(Grand Haven, MI) It’s been over a year since I last played American Dunes, the well-publicized design by Jack Nicklaus over the property once occupied by Grand Haven GC. I played it twice in the quiet and official openings in 2020 and early 2021 and was duly impressed. The exposed sand dunes and massive bunkering rendered a “wow factor” over the once parkland public golf course. When I was growing up, Grand Haven was a “destination” course in Michigan that required accuracy off the tee with tree-lined fairways on virtually every hole.
‘As background, I played the course with three other golfers, two who were first-timers. As expected, they were impressed with the underlying storyline and patriotic mission of American Dunes. Lt. Col. Dan Rooney has dedicated the course to the Folds of Honor, a non profit endeavor which provides scholarships to the family of fallen military service personnel. The presentation in memorials, plaques, videos and photographs of this cause are thoughtfully done.
In Michigan, Nicklaus is best remembered for his penal designs at The Bear in Traverse City and Bay Harbor in Benton Harbor. American Dunes is much more accommodating and friendly than those tracks. As Nicklaus remarked at the opening, “Those courses were aimed at hosting professional tournaments.” Rooney and Nicklaus wanted a layout more suitable to public play, with open fronts to greens and less movement in the greens.
And by and large, American Dunes delivers a less demanding golf experience although it’s far from easy. The myriad bunkers, waste areas and some elevated green complexes require one’s “full attention” as they say on the tournament telecasts.
It’s also a walkable layout, a trait I always appreciate although most customers take a cart. But the option is there and I’ve done it twice and really relished it. Our foursome played two different sets of tees, the Freedom tees at 6131 yards and a hybrid of the Valor/Freedom at 6381. It was a smart choice and made it a better day. Be sure to ask the starter about the hybrid option.
Our group liked how the course opened up on the opening nine with the testing downhill par-three fourth hole. Usually into the wind, the hole requires a well-struck shot to find the green, guarded by a large bunker and run-off areas.
Likewise, on the back nine, the second shot of the shortish par-four 11th hole reveals the breadth and reach of the dunes-and-bunkered landscape.
American Dunes really doesn’t have a weak or poor hole. Some may quibble about the starting hole with its somewhat unkempt look and unsightly power lines, but at least it gets play moving, a prerequisite in my playbook.
One of my playing partners thinks highly of the reachable par-five 18th hole, essentially the old 9th hole at Grand Haven. At 500 yards, he hit drive and a three-iron to one foot past the flagstick, just missing an albatross but still a kick-in eagle.
Afterwards in the bar, our group talked about the round and all readily agreed they’d love to play it again. In particular, the course conditions and greens were excellent with putting surfaces stimping at 11. Players who frequent courses of the ilk of American Dunes want and expect slick greens. There were some comments on the softness of the bunker sand, which proved troublesome. Firmer would be much better. The Nicklaus team says they will firm up with watering so that’s a work in progress. Lies in waste areas can be improved via a local rule. Overall, some of the course’s apparent difficulty will ebb as one becomes more familiar with it.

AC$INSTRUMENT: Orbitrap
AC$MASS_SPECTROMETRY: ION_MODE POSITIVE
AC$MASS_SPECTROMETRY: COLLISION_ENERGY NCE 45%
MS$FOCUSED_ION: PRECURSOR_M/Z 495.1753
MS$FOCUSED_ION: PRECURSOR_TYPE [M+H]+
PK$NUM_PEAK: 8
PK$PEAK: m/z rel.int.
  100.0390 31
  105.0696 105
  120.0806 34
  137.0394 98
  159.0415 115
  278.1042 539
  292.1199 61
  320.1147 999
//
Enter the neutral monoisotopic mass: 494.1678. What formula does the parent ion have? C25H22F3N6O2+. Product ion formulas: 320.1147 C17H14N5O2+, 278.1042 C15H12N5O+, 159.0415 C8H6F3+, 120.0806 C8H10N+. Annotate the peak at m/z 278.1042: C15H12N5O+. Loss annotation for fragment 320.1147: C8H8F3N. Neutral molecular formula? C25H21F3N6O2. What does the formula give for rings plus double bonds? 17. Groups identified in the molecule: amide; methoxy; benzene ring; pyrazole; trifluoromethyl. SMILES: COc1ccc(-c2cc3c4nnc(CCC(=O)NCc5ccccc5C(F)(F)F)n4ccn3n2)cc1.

There were some shared concerns with the intersection of the par-3 15th hole and the par-4 16th hole. The green site of the former and the teeing area of the latter pose a risky congestion. The cart path on the 15th leads directly toward the tee of the next hole. Unfortunately, an alternate cart path on the other side of the green lacks room to avoid this situation.
There was also consensus that the tough 16th hole, deservedly the no. 1 index hole, would be a better served with a softer green, one that would accept and collect the required long iron or fairway metal into the green.
Considering the many changes taken at Nicklaus’s beloved Muirfield Village and even at Augusta National GC, it’s hoped Nicklaus and Rooney remain open to tweaking certain holes to make it even more inviting and playable.
Opening the lid on the suggestion box for American Dunes, we did wonder why only a single tee marker per tee is used. Course officials say they wanted to be different. But It seemed strange and it actually doesn’t conform to the USGA definition of a teeing area where two tee markers are required. We received no alert on this oddity from the starter.
And as a smaller suggestion, the nice practice area needs a bucket of water and towel to help with cleaning clubs. And since the range is far from the clubhouse, a clock would be helpful to keep players on schedule.
But the big takeaway about American Dunes remains upbeat and favorable. I’m particularly happy knowing a course the quality of American Dunes is less than an hour’s drive away.
For more information about American Dunes, visit https://americandunesgolfclub.com
Photo courtesy of Idea Ranch and American Dunes